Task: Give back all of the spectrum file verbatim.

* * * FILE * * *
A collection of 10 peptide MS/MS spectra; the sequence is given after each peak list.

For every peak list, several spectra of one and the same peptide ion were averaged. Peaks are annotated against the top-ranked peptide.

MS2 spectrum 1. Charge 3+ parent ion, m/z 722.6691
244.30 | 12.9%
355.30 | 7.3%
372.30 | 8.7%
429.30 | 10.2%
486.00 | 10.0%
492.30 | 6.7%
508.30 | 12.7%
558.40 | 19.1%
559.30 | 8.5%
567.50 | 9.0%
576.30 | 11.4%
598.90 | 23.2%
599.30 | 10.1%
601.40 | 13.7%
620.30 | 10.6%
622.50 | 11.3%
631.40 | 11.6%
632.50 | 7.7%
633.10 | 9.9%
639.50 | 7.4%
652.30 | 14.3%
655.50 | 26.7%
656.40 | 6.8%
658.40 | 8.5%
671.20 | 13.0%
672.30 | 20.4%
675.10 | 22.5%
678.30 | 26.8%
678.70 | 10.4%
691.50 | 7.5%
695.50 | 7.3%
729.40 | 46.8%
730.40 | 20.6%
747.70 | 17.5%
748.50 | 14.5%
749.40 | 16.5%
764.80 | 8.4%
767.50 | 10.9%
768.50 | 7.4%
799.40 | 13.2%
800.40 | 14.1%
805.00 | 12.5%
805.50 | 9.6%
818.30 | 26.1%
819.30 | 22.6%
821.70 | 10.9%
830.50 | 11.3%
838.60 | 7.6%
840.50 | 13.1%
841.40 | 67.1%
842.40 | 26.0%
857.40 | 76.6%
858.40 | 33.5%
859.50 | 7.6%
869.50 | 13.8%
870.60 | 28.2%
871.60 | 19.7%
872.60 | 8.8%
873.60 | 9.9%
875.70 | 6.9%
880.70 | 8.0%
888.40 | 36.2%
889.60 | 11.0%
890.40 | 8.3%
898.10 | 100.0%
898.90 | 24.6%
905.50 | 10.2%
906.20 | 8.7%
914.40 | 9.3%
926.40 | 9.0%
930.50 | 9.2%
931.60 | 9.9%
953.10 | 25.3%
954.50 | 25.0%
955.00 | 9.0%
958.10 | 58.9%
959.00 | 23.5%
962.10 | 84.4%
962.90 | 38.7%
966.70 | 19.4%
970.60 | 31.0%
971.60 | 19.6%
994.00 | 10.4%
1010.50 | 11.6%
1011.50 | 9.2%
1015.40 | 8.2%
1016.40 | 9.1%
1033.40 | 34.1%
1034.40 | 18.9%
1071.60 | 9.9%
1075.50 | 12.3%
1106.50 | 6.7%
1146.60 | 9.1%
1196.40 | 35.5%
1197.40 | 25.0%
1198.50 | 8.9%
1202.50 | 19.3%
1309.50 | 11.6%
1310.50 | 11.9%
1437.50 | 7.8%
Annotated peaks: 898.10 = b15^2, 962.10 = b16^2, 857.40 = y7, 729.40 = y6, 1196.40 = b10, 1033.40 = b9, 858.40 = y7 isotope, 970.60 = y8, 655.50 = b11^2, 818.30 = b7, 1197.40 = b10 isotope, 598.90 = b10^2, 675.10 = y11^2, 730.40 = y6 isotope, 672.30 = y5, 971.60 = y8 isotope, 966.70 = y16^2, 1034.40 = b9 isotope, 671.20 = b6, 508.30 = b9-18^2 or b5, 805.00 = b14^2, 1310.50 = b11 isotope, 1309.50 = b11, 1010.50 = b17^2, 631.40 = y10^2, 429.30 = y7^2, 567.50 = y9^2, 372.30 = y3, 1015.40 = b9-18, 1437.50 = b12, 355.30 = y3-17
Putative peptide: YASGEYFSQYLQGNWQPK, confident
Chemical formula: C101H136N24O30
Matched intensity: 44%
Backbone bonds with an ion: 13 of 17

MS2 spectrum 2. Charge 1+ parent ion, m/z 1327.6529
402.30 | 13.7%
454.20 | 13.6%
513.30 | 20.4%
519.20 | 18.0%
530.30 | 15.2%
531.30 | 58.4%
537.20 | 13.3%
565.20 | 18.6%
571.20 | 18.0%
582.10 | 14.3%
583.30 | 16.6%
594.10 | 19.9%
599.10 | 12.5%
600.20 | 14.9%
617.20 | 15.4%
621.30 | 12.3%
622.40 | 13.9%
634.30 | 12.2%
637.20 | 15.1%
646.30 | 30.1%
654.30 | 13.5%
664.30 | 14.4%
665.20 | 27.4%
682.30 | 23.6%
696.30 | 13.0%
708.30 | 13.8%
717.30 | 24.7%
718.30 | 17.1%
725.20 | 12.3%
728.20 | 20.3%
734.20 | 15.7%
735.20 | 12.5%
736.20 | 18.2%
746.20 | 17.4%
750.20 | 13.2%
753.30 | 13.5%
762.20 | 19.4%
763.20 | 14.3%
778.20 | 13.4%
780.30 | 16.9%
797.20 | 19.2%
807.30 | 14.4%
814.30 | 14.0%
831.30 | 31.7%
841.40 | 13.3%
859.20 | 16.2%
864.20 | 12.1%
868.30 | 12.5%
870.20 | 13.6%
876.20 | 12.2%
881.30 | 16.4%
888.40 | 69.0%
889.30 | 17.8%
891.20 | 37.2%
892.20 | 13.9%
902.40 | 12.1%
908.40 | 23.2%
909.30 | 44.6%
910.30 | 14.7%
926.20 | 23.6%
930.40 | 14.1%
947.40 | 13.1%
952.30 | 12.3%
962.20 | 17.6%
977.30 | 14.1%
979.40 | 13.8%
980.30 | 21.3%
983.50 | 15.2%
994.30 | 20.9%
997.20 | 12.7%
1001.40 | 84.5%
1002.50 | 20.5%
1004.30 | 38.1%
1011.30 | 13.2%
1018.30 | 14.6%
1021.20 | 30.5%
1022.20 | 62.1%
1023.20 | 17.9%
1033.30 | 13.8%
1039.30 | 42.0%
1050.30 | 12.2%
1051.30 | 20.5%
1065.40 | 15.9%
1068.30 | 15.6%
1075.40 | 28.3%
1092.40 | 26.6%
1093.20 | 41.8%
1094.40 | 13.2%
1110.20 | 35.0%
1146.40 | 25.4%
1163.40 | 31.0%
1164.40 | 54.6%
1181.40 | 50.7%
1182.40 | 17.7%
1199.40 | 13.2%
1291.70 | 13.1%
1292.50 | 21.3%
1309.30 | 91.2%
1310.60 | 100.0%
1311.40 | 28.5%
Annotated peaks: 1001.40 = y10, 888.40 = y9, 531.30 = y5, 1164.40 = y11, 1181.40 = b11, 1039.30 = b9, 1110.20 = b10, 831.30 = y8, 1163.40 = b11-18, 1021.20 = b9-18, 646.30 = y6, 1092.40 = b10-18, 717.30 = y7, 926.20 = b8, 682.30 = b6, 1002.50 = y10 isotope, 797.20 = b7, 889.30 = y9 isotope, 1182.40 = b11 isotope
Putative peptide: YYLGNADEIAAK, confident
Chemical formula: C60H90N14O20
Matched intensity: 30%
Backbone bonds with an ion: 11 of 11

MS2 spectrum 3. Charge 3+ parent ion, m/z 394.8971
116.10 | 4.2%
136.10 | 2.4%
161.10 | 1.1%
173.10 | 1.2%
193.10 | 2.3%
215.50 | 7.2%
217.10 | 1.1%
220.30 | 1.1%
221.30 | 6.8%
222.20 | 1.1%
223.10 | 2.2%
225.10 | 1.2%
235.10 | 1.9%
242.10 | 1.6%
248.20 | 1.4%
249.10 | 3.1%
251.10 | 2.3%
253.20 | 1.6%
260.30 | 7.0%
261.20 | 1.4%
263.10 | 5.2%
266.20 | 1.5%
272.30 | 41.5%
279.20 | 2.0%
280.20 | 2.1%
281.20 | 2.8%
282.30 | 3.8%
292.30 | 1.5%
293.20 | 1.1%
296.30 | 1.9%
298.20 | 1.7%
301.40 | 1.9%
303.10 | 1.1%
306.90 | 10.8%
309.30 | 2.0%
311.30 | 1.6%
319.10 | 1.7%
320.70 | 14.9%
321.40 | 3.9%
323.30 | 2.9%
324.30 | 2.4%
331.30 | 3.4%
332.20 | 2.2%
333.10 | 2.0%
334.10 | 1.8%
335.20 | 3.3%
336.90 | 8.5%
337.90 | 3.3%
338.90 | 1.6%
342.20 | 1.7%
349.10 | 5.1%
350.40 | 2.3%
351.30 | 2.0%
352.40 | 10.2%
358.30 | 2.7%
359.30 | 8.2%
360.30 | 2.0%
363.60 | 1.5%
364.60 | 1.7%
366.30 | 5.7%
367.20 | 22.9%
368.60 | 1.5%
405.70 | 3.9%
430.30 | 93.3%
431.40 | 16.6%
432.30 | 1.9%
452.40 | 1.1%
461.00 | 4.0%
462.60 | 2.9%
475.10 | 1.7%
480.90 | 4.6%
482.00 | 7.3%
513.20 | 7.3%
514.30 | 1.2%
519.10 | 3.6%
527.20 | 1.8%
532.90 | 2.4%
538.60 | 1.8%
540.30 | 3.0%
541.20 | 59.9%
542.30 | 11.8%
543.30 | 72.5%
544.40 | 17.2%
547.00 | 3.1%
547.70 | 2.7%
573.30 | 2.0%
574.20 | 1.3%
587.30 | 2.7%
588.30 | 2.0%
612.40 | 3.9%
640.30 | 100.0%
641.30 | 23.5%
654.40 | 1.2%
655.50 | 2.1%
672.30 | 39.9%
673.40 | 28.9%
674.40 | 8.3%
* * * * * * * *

A collection of 10 peptide MS/MS spectra; the sequence is given after each peak list.

For every peak list, several spectra of one and the same peptide ion were averaged. Peaks are annotated against the top-ranked peptide.

MS2 spectrum 1. Charge 3+ parent ion, m/z 722.6691
244.30 | 12.9%
355.30 | 7.3%
372.30 | 8.7%
429.30 | 10.2%
486.00 | 10.0%
492.30 | 6.7%
508.30 | 12.7%
558.40 | 19.1%
559.30 | 8.5%
567.50 | 9.0%
576.30 | 11.4%
598.90 | 23.2%
599.30 | 10.1%
601.40 | 13.7%
620.30 | 10.6%
622.50 | 11.3%
631.40 | 11.6%
632.50 | 7.7%
633.10 | 9.9%
639.50 | 7.4%
652.30 | 14.3%
655.50 | 26.7%
656.40 | 6.8%
658.40 | 8.5%
671.20 | 13.0%
672.30 | 20.4%
675.10 | 22.5%
678.30 | 26.8%
678.70 | 10.4%
691.50 | 7.5%
695.50 | 7.3%
729.40 | 46.8%
730.40 | 20.6%
747.70 | 17.5%
748.50 | 14.5%
749.40 | 16.5%
764.80 | 8.4%
767.50 | 10.9%
768.50 | 7.4%
799.40 | 13.2%
800.40 | 14.1%
805.00 | 12.5%
805.50 | 9.6%
818.30 | 26.1%
819.30 | 22.6%
821.70 | 10.9%
830.50 | 11.3%
838.60 | 7.6%
840.50 | 13.1%
841.40 | 67.1%
842.40 | 26.0%
857.40 | 76.6%
858.40 | 33.5%
859.50 | 7.6%
869.50 | 13.8%
870.60 | 28.2%
871.60 | 19.7%
872.60 | 8.8%
873.60 | 9.9%
875.70 | 6.9%
880.70 | 8.0%
888.40 | 36.2%
889.60 | 11.0%
890.40 | 8.3%
898.10 | 100.0%
898.90 | 24.6%
905.50 | 10.2%
906.20 | 8.7%
914.40 | 9.3%
926.40 | 9.0%
930.50 | 9.2%
931.60 | 9.9%
953.10 | 25.3%
954.50 | 25.0%
955.00 | 9.0%
958.10 | 58.9%
959.00 | 23.5%
962.10 | 84.4%
962.90 | 38.7%
966.70 | 19.4%
970.60 | 31.0%
971.60 | 19.6%
994.00 | 10.4%
1010.50 | 11.6%
1011.50 | 9.2%
1015.40 | 8.2%
1016.40 | 9.1%
1033.40 | 34.1%
1034.40 | 18.9%
1071.60 | 9.9%
1075.50 | 12.3%
1106.50 | 6.7%
1146.60 | 9.1%
1196.40 | 35.5%
1197.40 | 25.0%
1198.50 | 8.9%
1202.50 | 19.3%
1309.50 | 11.6%
1310.50 | 11.9%
1437.50 | 7.8%
Annotated peaks: 898.10 = b15^2, 962.10 = b16^2, 857.40 = y7, 729.40 = y6, 1196.40 = b10, 1033.40 = b9, 858.40 = y7 isotope, 970.60 = y8, 655.50 = b11^2, 818.30 = b7, 1197.40 = b10 isotope, 598.90 = b10^2, 675.10 = y11^2, 730.40 = y6 isotope, 672.30 = y5, 971.60 = y8 isotope, 966.70 = y16^2, 1034.40 = b9 isotope, 671.20 = b6, 508.30 = b9-18^2 or b5, 805.00 = b14^2, 1310.50 = b11 isotope, 1309.50 = b11, 1010.50 = b17^2, 631.40 = y10^2, 429.30 = y7^2, 567.50 = y9^2, 372.30 = y3, 1015.40 = b9-18, 1437.50 = b12, 355.30 = y3-17
Putative peptide: YASGEYFSQYLQGNWQPK, confident
Chemical formula: C101H136N24O30
Matched intensity: 44%
Backbone bonds with an ion: 13 of 17

MS2 spectrum 2. Charge 1+ parent ion, m/z 1327.6529
402.30 | 13.7%
454.20 | 13.6%
513.30 | 20.4%
519.20 | 18.0%
530.30 | 15.2%
531.30 | 58.4%
537.20 | 13.3%
565.20 | 18.6%
571.20 | 18.0%
582.10 | 14.3%
583.30 | 16.6%
594.10 | 19.9%
599.10 | 12.5%
600.20 | 14.9%
617.20 | 15.4%
621.30 | 12.3%
622.40 | 13.9%
634.30 | 12.2%
637.20 | 15.1%
646.30 | 30.1%
654.30 | 13.5%
664.30 | 14.4%
665.20 | 27.4%
682.30 | 23.6%
696.30 | 13.0%
708.30 | 13.8%
717.30 | 24.7%
718.30 | 17.1%
725.20 | 12.3%
728.20 | 20.3%
734.20 | 15.7%
735.20 | 12.5%
736.20 | 18.2%
746.20 | 17.4%
750.20 | 13.2%
753.30 | 13.5%
762.20 | 19.4%
763.20 | 14.3%
778.20 | 13.4%
780.30 | 16.9%
797.20 | 19.2%
807.30 | 14.4%
814.30 | 14.0%
831.30 | 31.7%
841.40 | 13.3%
859.20 | 16.2%
864.20 | 12.1%
868.30 | 12.5%
870.20 | 13.6%
876.20 | 12.2%
881.30 | 16.4%
888.40 | 69.0%
889.30 | 17.8%
891.20 | 37.2%
892.20 | 13.9%
902.40 | 12.1%
908.40 | 23.2%
909.30 | 44.6%
910.30 | 14.7%
926.20 | 23.6%
930.40 | 14.1%
947.40 | 13.1%
952.30 | 12.3%
962.20 | 17.6%
977.30 | 14.1%
979.40 | 13.8%
980.30 | 21.3%
983.50 | 15.2%
994.30 | 20.9%
997.20 | 12.7%
1001.40 | 84.5%
1002.50 | 20.5%
1004.30 | 38.1%
1011.30 | 13.2%
1018.30 | 14.6%
1021.20 | 30.5%
1022.20 | 62.1%
1023.20 | 17.9%
1033.30 | 13.8%
1039.30 | 42.0%
1050.30 | 12.2%
1051.30 | 20.5%
1065.40 | 15.9%
1068.30 | 15.6%
1075.40 | 28.3%
1092.40 | 26.6%
1093.20 | 41.8%
1094.40 | 13.2%
1110.20 | 35.0%
1146.40 | 25.4%
1163.40 | 31.0%
1164.40 | 54.6%
1181.40 | 50.7%
1182.40 | 17.7%
1199.40 | 13.2%
1291.70 | 13.1%
1292.50 | 21.3%
1309.30 | 91.2%
1310.60 | 100.0%
1311.40 | 28.5%
Annotated peaks: 1001.40 = y10, 888.40 = y9, 531.30 = y5, 1164.40 = y11, 1181.40 = b11, 1039.30 = b9, 1110.20 = b10, 831.30 = y8, 1163.40 = b11-18, 1021.20 = b9-18, 646.30 = y6, 1092.40 = b10-18, 717.30 = y7, 926.20 = b8, 682.30 = b6, 1002.50 = y10 isotope, 797.20 = b7, 889.30 = y9 isotope, 1182.40 = b11 isotope
Putative peptide: YYLGNADEIAAK, confident
Chemical formula: C60H90N14O20
Matched intensity: 30%
Backbone bonds with an ion: 11 of 11

MS2 spectrum 3. Charge 3+ parent ion, m/z 394.8971
116.10 | 4.2%
136.10 | 2.4%
161.10 | 1.1%
173.10 | 1.2%
193.10 | 2.3%
215.50 | 7.2%
217.10 | 1.1%
220.30 | 1.1%
221.30 | 6.8%
222.20 | 1.1%
223.10 | 2.2%
225.10 | 1.2%
235.10 | 1.9%
242.10 | 1.6%
248.20 | 1.4%
249.10 | 3.1%
251.10 | 2.3%
253.20 | 1.6%
260.30 | 7.0%
261.20 | 1.4%
263.10 | 5.2%
266.20 | 1.5%
272.30 | 41.5%
279.20 | 2.0%
280.20 | 2.1%
281.20 | 2.8%
282.30 | 3.8%
292.30 | 1.5%
293.20 | 1.1%
296.30 | 1.9%
298.20 | 1.7%
301.40 | 1.9%
303.10 | 1.1%
306.90 | 10.8%
309.30 | 2.0%
311.30 | 1.6%
319.10 | 1.7%
320.70 | 14.9%
321.40 | 3.9%
323.30 | 2.9%
324.30 | 2.4%
331.30 | 3.4%
332.20 | 2.2%
333.10 | 2.0%
334.10 | 1.8%
335.20 | 3.3%
336.90 | 8.5%
337.90 | 3.3%
338.90 | 1.6%
342.20 | 1.7%
349.10 | 5.1%
350.40 | 2.3%
351.30 | 2.0%
352.40 | 10.2%
358.30 | 2.7%
359.30 | 8.2%
360.30 | 2.0%
363.60 | 1.5%
364.60 | 1.7%
366.30 | 5.7%
367.20 | 22.9%
368.60 | 1.5%
405.70 | 3.9%
430.30 | 93.3%
431.40 | 16.6%
432.30 | 1.9%
452.40 | 1.1%
461.00 | 4.0%
462.60 | 2.9%
475.10 | 1.7%
480.90 | 4.6%
482.00 | 7.3%
513.20 | 7.3%
514.30 | 1.2%
519.10 | 3.6%
527.20 | 1.8%
532.90 | 2.4%
538.60 | 1.8%
540.30 | 3.0%
541.20 | 59.9%
542.30 | 11.8%
543.30 | 72.5%
544.40 | 17.2%
547.00 | 3.1%
547.70 | 2.7%
573.30 | 2.0%
574.20 | 1.3%
587.30 | 2.7%
588.30 | 2.0%
612.40 | 3.9%
640.30 | 100.0%
641.30 | 23.5%
654.40 | 1.2%
655.50 | 2.1%
672.30 | 39.9%
673.40 | 28.9%
674.40 | 8.3%